This summer Leather School’s manager, Martin Walker, made a trip to Vietnam. Keen to seek out local leather production, Martin scanned the markets and shops in Ho Chi Minh City (formerly Saigon) and the countries capital, Hanoi, to no avail. But then he visited the picturesque town of Hoi An, famed for its lantern filled streets and Chinese architecture. Martin was surprised ‘I couldn’t believe how many leather goods shops there were in the place, after I got to 30 I stopped counting; in one street there were three leather shops in a row!’

Martin’s daughter wanted a leather rucksack, so they explored a few shops with their different styles until they found one that she liked. ‘I had a good look at the quality of the leather and the bag construction and talked to the young woman serving in the shop. She told me it was buffalo hide, but when I asked about the tanning process it got lost in translation – it marked a bit like veg tan, but taking into account the volume of leather goods available here and in other Hoi An shops, I guessed it was more likely chrome tanned. She went on to explain that her father and other members of her family make the leather goods in their home to sell in the shop.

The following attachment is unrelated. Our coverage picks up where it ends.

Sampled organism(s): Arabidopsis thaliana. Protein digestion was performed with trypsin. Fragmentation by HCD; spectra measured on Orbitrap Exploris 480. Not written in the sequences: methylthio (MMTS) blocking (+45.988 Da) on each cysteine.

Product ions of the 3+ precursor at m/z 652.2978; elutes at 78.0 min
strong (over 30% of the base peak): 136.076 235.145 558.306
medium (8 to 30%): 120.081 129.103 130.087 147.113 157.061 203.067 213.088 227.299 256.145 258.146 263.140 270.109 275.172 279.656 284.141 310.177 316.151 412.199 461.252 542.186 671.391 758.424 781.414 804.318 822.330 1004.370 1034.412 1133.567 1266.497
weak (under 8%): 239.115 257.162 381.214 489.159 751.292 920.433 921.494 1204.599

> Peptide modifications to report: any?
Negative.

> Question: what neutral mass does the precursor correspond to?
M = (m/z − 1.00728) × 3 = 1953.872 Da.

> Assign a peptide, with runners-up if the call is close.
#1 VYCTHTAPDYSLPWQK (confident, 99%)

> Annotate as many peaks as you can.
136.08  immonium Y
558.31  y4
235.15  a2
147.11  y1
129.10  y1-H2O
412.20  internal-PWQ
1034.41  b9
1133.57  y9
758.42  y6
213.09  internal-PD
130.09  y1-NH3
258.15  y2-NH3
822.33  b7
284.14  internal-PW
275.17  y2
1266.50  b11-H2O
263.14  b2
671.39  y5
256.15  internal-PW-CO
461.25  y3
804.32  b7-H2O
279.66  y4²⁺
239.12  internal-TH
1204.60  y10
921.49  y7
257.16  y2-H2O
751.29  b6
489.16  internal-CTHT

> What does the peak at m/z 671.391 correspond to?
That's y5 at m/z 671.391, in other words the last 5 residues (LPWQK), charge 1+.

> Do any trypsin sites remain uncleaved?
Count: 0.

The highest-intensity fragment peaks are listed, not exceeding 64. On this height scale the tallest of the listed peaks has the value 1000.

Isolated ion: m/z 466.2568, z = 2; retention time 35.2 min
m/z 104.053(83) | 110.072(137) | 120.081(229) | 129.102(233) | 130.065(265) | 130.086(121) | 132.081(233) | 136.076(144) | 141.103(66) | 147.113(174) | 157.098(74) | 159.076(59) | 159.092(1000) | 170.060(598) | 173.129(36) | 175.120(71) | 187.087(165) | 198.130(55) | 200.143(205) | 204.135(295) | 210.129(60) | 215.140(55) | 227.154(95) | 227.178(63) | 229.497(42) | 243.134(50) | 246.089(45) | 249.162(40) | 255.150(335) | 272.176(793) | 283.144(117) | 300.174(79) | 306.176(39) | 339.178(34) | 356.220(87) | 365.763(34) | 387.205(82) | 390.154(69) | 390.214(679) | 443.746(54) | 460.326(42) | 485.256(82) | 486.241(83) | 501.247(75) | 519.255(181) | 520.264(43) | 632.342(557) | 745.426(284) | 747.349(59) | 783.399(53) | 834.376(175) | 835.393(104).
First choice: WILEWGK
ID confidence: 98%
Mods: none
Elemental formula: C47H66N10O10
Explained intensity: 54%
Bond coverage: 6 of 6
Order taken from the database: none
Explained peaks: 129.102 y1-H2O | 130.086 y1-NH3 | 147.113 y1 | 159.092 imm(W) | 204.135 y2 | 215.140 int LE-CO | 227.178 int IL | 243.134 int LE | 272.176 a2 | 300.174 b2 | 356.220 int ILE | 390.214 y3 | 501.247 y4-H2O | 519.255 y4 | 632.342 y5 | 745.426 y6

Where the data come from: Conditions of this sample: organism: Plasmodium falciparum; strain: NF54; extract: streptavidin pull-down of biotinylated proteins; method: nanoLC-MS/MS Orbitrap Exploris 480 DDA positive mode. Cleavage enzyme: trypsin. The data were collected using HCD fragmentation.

Plucking up courage, Martin threw himself into bartering: ‘once I’d established the quality of the rucksack I tentatively entered the haggling stage. It feels like quite an un-British thing to do because it appears to cause offence. I’ve experienced bartering in other countries; I was a bit rusty at it, although I remembered it’s mainly just play-acting. Probably I could have pressed for a bit of a cheaper price, but I think it was roughly half the price I would expect to pay in the UK.’ Would Martin recommend buying leather goods in Vietnam? ‘I think it helps if you know what to look for in terms of quality of leather and production skill; I saw some items that initially looked good, but didn’t cut the mustard on closer inspection. If you know you want to check out leather goods in a country like Vietnam it would make sense to do some research into what’s available in the UK – it can be a false economy in the long run if you end up with something that is cheap but inferior. Being prepared to bargain is a must if you want a good deal. I’d suggest trying out your bartering skills on some much cheaper items first; I practised by buying some spoons carved from coconut palm wood!’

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